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When "First Person" Is the Last Person You Need
by Moira Allen

Return to Polishing Your Prose · Print/Mobile-Friendly Version

Portrait of the Artist

Awhile back, I read an article about canoeing in the Alaska wilderness. I didn't save the piece, but it stayed with me -- for all the wrong reasons. Here's an example (paraphrased) of the author's account:

After a long day of paddling my canoe through the twisting waterways of the Someplaceorother Delta, I was glad to see the sandbar on which we would camp that night. The sun was setting, and the colors on the river reminded me of a blurred watercolor painting. I watched as a skein of geese descended toward some marsh I could not see, their wild cries reminding me just how far I had traveled from the land of cell phones and car alarms. As I steered my canoe to the shore, I marveled yet again at the magnificence of this mountain wilderness...

What's wrong with this picture? Nothing, if it is intended as a self-portrait. If it is intended as a portrait of a location, however, it fails miserably. Why? Because instead of seeing what the author sees, I am forced to watch the author "seeing" it; instead of being permitted to react in my own way to the images presented, I am forced to share the author's reactions. In short, the author can't get out of the way.

When you look at a photograph, you see the image that the photographer wants you to see. Imagine how distracting it would be if, instead of seeing a photographed image, you were presented with a picture of the photographer taking that image! That's the problem with the paragraph above. The author is standing between the reader and the image or experience the author seeks to convey.

Imagine how this piece might read if the author stepped out of the picture:

After a long day of paddling through the twisting waterways of the Delta, I was glad to see camp on the sandbar that jutted into the river. The setting sun reflected off the water, turning the river into paintbox swirls of carmine and gold. A skein of geese descended toward some hidden marsh for the night, their wild cries a glorious reminder of how far this mountain wilderness was from the world of cell phones and car alarms.

Notice that the author hasn't become completely invisible. The article is, after all, a first-person account of a canoe trip. Instead of overwhelming us with personal glimpses, however, the author in this paragraph steps in just long enough to establish a point of view (we know it is the author seeing the sunset and the geese), and then steps out of the way to let us appreciate the scenery.

First-person narration isn't necessarily a bad thing. In many articles, it is desirable and appropriate. In many others, however, it is out of place. One of the things an author needs to know is when to be part of the scene -- and when to remain invisible, framing the picture without entering it.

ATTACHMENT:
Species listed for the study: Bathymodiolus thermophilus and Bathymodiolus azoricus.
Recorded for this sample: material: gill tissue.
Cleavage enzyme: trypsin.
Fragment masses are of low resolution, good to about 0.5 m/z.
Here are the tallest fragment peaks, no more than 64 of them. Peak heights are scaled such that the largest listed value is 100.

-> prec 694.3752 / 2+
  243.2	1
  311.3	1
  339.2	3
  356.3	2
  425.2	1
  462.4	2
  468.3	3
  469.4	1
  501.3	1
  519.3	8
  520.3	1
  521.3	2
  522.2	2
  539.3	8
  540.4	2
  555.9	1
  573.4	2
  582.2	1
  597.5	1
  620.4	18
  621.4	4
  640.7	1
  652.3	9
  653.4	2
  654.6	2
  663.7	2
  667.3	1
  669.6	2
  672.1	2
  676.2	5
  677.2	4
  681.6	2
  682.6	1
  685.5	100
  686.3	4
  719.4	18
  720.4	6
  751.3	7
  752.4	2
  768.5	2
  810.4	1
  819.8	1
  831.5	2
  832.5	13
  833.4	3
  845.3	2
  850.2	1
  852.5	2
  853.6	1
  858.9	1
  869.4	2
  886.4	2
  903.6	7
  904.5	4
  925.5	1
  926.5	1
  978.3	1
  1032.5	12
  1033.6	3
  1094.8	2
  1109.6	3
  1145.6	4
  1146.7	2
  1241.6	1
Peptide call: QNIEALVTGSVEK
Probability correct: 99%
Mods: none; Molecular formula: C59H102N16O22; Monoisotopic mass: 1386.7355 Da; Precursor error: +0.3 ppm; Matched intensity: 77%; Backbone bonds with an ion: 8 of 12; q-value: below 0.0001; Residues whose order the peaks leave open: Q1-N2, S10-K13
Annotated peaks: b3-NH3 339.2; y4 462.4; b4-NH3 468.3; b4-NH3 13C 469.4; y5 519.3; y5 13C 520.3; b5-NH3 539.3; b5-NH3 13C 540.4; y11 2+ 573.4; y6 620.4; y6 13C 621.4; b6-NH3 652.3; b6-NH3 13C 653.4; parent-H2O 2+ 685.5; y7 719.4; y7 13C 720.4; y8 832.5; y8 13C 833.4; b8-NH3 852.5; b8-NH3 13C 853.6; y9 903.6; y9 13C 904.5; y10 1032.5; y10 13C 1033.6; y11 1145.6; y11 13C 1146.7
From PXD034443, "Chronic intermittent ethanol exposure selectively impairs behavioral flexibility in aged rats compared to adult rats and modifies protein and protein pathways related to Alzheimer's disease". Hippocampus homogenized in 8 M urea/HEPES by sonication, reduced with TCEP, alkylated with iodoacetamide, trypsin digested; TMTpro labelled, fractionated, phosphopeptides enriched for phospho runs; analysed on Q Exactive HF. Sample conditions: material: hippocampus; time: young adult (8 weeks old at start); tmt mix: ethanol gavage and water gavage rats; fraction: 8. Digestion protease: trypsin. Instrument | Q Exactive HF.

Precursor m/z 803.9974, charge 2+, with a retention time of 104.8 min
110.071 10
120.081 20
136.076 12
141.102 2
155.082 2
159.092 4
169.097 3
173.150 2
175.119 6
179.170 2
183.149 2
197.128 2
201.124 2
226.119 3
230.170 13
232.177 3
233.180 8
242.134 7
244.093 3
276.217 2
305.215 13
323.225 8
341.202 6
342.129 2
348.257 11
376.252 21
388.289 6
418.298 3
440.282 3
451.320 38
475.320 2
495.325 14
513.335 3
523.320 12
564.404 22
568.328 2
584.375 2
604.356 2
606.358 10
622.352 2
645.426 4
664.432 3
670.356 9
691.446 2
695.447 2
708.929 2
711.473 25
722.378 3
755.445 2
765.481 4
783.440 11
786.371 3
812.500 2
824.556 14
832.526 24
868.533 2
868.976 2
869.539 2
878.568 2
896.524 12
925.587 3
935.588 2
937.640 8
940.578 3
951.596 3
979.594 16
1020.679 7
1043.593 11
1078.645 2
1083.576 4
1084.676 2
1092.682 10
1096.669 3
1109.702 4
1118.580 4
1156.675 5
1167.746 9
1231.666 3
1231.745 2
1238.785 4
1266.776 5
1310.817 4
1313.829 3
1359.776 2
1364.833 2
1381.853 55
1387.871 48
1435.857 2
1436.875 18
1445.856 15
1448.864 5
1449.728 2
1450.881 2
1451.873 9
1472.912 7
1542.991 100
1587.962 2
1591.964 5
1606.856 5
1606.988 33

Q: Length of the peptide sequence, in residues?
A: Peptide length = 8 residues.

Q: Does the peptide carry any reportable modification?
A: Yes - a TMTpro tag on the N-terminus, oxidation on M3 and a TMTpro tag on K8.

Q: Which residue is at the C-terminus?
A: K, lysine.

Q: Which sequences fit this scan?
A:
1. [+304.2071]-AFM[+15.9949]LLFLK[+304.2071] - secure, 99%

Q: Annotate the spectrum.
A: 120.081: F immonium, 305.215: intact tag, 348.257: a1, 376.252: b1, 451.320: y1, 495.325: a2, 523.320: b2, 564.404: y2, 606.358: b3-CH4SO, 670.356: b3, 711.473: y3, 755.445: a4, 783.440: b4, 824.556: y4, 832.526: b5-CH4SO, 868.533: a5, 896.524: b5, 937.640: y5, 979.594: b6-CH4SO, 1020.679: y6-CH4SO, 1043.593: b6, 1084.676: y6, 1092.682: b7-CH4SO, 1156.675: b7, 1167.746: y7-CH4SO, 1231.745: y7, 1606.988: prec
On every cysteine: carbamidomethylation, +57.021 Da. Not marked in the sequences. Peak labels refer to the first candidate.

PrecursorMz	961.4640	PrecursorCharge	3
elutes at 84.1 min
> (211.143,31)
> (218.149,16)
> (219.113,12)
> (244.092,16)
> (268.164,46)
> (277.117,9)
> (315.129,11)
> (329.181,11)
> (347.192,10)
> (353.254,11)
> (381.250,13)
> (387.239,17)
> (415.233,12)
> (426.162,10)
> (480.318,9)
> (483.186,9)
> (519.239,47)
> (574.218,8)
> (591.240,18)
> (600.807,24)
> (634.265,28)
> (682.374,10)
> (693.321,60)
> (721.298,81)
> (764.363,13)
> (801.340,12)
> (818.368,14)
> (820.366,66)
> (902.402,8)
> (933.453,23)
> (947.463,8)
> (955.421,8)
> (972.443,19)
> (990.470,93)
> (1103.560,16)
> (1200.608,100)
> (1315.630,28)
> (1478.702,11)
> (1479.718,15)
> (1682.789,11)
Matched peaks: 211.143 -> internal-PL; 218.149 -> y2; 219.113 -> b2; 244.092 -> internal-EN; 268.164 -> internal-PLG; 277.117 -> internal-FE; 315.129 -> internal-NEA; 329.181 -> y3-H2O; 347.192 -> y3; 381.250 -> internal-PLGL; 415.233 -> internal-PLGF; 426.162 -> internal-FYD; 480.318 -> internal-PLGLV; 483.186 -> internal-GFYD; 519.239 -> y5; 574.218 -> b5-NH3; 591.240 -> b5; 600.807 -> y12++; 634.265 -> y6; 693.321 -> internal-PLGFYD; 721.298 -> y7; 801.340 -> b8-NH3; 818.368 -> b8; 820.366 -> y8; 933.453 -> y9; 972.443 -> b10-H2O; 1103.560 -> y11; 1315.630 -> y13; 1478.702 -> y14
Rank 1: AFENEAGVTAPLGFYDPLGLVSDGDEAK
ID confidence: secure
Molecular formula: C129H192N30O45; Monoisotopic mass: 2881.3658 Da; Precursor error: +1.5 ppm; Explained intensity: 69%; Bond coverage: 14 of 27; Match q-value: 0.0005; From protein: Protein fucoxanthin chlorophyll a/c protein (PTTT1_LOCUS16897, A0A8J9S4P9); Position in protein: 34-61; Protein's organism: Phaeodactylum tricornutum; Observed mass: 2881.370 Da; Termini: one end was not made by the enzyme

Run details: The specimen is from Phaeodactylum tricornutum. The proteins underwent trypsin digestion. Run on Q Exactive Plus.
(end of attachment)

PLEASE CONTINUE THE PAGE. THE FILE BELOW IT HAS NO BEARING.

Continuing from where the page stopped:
Getting the "I" Out

While creeping first-personitis can appear anywhere, it is especially common -- and especially damaging -- in three types of articles: Interviews, travel features, and self-help/how-to articles. Each offers tempting reasons to include the narrator in the narration -- at the risk of distracting the reader from the primary goal of the article.

Interviews. Too many interview pieces read something like this:

Settling myself in one of the comfortable, overstuffed chairs that accented Mary Smith's living room, I switched on my tape-recorder. Leaning forward, I asked Mary what she thought of the current legislation... I listened as Mary told me about her experiences with City Hall... Later, Mary proudly showed me the award she had received from...

This interview seems to be saying, "Look at me! I'm interviewing Mary Smith! I'm in her living room! Isn't that cool?" Unfortunately, this type of author intrusion not only distracts the reader from the central purpose of the interview (Mary Smith's opinions and experiences), but can also make the author look like an amateur.

The solution in this case is to ruthlessly weed out any reference to self. Start by cutting any descriptions of your own actions (I sat, I asked, I listened, I turned on my tape recorder, etc.). Unless these actions contribute in some way to the reader's understanding of Mary, they have no place in your interview.

This isn't always as easy as it sounds. What about those overstuffed chairs, for example? You want the reader to see Mary's living room, and you want to avoid sterile descriptions ("Mary's living room contained several overstuffed chairs"), so it seems logical to use personal action to convey this information. But must it be yours? Where does Mary sit? You could just as easily tell the reader that Mary settled herself comfortably in one of those chairs. Or, if she didn't, you can use that to add still more to your picture: "Avoiding the many overstuffed chairs that accented her living room, Mary paced the carpet," or "Despite the number of overstuffed chairs in the room, Mary chose to perch awkwardly on a hard, narrow stool."

Another way to remove yourself from the scene is to choose verbs that do not require an indirect object. For example, instead of saying "Mary proudly showed me her award," choose another verb. "Mary proudly displayed her award" would work just as well, and keep you safely out of the picture.